According to Huthayfah Azzam, the son of Abdullah Azzam, al-Zarqawi’s former mentor, the notorious commander of al-Qaeda in Iraq was stripped of his political duties at a meeting two weeks ago.As many other commentators have noted, this is a clear sign that the insurgents are rethinking their strategy of indiscriminately murdering the populace. It has backfired rather spectacularly, leading their former supporters among the Sunnis to switch camps. If the events of the past few weeks are any guide, the insurgents are now trying to game the political system instead of opposing it entirely, by exacerbating tensions between the various political parties. This may end up backfiring as well, as it seems that the most lasting effect of the recent turmoil in Baghdad has been to force the United states and the Iraqi military to finally confront Moqtada as-Sadr's Mahdi Army. (For more on this, go to Belmont Club and just keep scrolling down.)
“The Iraqi resistance high command asked al-Zarqawi to give up his political role and replaced him with an Iraqi because of several mistakes,” said Mr Azzam in an interview with al-Arabiya, the Arabic news channel. “Al-Zarqawi’s role has been limited to military action,” he said.
Al-Zarqawi then faced a humiliating climbdown in December when he was forced to drop his opposition to general elections in a clear ideological split with the mainstream Sunni Arab population in Iraq, which participated in the polls. Certainly today al-Zarqawi is no longer regarded by the authorities in Baghdad as the main threat to the country’s stability.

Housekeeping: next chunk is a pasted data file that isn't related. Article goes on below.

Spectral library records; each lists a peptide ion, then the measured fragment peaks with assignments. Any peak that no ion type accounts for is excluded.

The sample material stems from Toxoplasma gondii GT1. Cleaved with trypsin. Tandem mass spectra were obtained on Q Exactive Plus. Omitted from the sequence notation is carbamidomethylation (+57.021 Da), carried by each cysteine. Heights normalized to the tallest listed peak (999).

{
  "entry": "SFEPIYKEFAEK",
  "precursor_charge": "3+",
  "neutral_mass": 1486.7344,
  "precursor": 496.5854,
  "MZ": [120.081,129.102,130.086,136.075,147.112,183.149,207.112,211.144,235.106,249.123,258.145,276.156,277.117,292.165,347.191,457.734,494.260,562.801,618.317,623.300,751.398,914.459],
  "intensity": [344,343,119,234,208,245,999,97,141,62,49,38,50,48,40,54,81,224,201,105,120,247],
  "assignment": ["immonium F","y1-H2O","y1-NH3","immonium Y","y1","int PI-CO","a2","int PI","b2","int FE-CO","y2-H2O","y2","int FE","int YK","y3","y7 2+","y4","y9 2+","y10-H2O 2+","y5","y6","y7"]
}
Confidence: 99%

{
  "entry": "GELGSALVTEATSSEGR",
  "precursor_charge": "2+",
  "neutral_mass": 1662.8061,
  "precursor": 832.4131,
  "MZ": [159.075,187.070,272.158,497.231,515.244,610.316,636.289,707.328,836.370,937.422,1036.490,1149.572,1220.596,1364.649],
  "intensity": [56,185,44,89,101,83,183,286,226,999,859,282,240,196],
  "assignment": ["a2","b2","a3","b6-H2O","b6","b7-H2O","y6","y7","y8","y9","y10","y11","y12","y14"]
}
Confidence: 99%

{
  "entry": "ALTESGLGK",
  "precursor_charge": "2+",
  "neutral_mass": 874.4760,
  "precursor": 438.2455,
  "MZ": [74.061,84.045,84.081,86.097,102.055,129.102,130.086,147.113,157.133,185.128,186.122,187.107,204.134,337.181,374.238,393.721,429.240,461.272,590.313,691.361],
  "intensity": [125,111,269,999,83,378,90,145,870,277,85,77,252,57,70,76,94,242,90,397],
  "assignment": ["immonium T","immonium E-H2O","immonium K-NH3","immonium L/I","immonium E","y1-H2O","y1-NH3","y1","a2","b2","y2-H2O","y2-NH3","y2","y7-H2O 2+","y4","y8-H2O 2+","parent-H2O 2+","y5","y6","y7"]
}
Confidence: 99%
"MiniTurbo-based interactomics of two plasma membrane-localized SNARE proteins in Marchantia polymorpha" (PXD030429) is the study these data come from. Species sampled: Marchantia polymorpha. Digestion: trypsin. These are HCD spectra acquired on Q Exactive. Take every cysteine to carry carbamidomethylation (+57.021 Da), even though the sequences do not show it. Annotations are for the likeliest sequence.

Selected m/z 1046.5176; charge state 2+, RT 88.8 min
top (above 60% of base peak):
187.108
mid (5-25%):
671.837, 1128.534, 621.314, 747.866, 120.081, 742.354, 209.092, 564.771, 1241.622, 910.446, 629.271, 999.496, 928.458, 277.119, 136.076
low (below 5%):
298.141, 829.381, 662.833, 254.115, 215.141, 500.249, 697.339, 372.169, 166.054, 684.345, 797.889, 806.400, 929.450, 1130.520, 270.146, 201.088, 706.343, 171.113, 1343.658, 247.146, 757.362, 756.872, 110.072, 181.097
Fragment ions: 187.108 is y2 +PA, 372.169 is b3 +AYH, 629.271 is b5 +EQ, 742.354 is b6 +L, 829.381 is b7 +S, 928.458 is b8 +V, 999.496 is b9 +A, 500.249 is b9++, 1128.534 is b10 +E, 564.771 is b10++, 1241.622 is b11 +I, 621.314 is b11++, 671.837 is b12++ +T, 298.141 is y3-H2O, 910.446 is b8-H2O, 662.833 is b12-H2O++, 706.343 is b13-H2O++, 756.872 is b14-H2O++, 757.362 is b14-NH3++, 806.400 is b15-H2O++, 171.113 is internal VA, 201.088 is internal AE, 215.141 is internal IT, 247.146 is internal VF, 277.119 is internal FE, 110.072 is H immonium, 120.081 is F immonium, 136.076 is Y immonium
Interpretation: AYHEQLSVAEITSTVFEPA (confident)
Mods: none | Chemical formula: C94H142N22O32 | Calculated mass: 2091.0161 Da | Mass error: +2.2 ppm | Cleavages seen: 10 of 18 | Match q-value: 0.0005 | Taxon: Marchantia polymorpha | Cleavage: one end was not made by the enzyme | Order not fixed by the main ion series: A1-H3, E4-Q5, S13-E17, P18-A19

Of course, this shouldn't be seen as a sign that we're actually winning in Iraq. Because, you know, everyone on TV says that it's a quagmire. And the LA Times even showed gruesome pictures of wounded soldiers on the front page! Things must be bad! Surely it's irrelevant that the highest daily casualties the US has suffered in months came from a single vehicle accident?
Perhaps a year or two after the invasion, I made an off-the-cuff prediction that the stabilization of Iraq would take no less than four years, and not too much more than that. This was based on nothing more than extrapolations based on what I knew about Arab politics in general, and the histories of previous stabilization efforts by the United States, particularly in the Carribbean and Philippines (read Max Boot on the subject). The person I was speaking to was shocked. He said words to the effect of, "The government never told us that we should expect the war to last four years!"
Perhaps I am atypical, given that I did a lot of reading in my youth about the Civil War, WWII, Korea, and other wars that tended to last a long time. My expectations are calibrated to those measurements; I do not consider four or five years to be a long time in which to rebuild a country from the ground up. And it seems from everything I can see that we are more or less on track to hit that goal. Yes, we have suffered temporary setbacks, but that's all they were: temporary. American casualties have dropped precipitously in the past several months. The Iraqi governing coalition continues to take shape. The Iraqi military has grown to more than 230,000 troops. The trend is still our friend.